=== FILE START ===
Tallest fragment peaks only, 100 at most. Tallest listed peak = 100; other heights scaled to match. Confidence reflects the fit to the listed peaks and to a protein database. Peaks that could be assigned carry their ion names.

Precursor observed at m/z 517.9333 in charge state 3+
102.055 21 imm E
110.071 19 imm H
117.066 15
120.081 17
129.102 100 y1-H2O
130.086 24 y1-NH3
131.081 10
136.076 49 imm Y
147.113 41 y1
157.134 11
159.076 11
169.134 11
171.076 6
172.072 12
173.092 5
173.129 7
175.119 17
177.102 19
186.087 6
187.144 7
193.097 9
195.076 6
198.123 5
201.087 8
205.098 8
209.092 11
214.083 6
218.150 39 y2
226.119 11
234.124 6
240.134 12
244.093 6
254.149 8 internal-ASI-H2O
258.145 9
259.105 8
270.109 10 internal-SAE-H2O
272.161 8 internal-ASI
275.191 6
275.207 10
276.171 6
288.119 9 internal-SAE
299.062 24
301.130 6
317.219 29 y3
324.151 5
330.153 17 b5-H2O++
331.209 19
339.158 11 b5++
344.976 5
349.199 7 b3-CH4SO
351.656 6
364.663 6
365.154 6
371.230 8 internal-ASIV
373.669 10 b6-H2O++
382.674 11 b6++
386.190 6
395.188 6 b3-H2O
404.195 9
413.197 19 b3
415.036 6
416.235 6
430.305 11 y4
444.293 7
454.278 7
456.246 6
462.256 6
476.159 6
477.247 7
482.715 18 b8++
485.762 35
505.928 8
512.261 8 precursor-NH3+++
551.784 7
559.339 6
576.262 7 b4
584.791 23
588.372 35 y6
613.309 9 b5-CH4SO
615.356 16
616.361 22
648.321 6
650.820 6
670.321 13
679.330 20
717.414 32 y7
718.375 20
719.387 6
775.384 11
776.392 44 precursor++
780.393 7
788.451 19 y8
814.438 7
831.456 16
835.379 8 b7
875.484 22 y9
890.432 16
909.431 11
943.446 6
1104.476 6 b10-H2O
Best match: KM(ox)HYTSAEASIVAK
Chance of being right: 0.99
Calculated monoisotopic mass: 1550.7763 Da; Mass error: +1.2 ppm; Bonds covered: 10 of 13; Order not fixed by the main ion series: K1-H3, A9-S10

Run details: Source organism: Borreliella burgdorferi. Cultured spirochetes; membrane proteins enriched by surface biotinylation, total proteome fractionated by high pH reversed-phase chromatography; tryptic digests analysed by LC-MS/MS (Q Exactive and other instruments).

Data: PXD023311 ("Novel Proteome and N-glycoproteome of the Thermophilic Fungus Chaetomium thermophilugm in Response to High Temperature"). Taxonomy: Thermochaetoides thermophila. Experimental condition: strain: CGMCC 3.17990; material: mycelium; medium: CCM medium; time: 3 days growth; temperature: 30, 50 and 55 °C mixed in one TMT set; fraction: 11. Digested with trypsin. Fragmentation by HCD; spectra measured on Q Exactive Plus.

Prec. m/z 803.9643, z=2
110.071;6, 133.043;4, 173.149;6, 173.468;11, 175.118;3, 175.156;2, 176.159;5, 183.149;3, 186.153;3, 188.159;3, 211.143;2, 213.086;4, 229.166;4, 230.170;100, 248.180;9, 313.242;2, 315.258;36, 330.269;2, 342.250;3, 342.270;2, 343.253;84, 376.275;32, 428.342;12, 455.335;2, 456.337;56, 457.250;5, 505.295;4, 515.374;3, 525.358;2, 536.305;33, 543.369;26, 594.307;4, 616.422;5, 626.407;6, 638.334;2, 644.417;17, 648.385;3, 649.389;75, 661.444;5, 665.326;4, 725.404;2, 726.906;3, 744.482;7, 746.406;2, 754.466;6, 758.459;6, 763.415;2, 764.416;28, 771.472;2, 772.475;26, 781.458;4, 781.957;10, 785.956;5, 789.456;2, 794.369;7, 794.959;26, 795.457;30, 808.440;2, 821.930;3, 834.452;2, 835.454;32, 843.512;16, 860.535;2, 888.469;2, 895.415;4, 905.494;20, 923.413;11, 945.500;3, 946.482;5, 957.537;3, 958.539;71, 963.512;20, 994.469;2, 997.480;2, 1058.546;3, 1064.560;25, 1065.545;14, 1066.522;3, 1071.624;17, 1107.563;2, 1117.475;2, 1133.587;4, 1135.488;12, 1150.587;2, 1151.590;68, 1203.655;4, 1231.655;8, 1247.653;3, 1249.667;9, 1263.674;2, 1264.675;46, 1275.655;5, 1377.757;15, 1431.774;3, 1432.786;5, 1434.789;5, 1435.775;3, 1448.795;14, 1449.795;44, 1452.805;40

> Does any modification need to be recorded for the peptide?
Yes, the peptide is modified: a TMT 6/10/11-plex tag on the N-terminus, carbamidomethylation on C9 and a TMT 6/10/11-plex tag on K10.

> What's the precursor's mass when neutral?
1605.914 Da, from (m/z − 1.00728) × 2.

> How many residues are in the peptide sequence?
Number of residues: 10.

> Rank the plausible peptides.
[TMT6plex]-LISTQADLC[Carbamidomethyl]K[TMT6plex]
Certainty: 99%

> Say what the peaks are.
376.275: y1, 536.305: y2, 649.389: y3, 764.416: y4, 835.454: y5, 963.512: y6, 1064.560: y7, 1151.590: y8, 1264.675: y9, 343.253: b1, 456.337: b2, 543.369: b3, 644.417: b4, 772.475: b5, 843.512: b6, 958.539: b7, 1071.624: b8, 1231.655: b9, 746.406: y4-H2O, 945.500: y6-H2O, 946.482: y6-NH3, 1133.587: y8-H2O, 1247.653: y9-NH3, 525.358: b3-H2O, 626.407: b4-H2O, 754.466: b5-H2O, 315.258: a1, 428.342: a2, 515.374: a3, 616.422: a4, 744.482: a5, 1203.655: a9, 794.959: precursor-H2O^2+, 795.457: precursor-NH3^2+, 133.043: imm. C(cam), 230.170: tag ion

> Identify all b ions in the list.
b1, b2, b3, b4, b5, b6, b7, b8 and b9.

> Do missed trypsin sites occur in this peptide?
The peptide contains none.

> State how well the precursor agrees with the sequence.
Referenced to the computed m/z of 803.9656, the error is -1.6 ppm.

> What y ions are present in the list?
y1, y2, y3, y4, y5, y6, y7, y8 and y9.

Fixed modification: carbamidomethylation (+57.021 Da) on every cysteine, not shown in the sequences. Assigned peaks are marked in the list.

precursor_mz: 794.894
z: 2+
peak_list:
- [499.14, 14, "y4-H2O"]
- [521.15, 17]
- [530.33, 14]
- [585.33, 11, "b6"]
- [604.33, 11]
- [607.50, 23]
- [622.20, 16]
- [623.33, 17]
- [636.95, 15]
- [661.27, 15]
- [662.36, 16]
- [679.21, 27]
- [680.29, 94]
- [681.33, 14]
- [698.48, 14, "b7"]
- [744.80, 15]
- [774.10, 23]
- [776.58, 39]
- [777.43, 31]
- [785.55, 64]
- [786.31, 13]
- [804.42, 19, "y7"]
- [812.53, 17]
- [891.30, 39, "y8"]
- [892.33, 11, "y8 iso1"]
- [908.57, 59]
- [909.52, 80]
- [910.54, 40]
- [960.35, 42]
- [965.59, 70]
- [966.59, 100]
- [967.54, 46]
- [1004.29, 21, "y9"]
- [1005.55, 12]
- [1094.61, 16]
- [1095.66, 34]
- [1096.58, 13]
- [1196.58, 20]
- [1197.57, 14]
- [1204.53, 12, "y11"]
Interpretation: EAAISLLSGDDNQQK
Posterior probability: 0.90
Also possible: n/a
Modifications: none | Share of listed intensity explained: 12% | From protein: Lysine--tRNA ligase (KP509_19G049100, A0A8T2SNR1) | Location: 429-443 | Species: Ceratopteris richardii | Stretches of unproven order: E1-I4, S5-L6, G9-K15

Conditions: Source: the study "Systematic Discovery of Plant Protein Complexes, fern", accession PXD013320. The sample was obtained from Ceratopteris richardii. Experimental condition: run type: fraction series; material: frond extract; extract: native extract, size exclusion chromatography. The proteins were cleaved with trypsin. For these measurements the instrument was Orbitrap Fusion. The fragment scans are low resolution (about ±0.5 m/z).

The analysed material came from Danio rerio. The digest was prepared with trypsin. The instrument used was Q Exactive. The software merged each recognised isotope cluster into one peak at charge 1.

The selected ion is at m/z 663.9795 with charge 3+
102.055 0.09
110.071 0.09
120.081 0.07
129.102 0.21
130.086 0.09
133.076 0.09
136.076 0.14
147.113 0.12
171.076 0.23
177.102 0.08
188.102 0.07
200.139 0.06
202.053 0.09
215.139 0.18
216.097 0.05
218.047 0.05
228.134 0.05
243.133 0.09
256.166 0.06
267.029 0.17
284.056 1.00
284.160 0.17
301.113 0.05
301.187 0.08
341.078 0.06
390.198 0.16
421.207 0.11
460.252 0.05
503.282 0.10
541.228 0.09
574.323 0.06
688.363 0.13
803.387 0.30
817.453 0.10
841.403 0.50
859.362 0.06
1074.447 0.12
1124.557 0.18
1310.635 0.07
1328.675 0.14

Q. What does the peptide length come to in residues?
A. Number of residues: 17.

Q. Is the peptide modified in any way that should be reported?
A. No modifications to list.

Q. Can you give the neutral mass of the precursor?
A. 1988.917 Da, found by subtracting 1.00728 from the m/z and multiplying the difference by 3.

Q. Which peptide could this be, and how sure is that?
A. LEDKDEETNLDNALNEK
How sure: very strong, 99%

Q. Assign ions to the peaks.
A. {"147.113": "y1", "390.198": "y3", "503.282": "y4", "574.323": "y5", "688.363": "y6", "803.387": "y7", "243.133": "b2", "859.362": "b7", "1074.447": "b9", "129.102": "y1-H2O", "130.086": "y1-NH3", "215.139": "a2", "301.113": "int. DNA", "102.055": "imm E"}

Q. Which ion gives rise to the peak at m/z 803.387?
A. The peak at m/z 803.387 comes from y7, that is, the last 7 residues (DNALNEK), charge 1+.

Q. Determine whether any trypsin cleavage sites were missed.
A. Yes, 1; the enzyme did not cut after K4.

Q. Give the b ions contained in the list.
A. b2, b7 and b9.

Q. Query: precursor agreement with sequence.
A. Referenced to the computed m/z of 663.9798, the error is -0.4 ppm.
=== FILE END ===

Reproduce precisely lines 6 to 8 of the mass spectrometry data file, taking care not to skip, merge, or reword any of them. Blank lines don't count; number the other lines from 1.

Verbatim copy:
120.081 17
129.102 100 y1-H2O
130.086 24 y1-NH3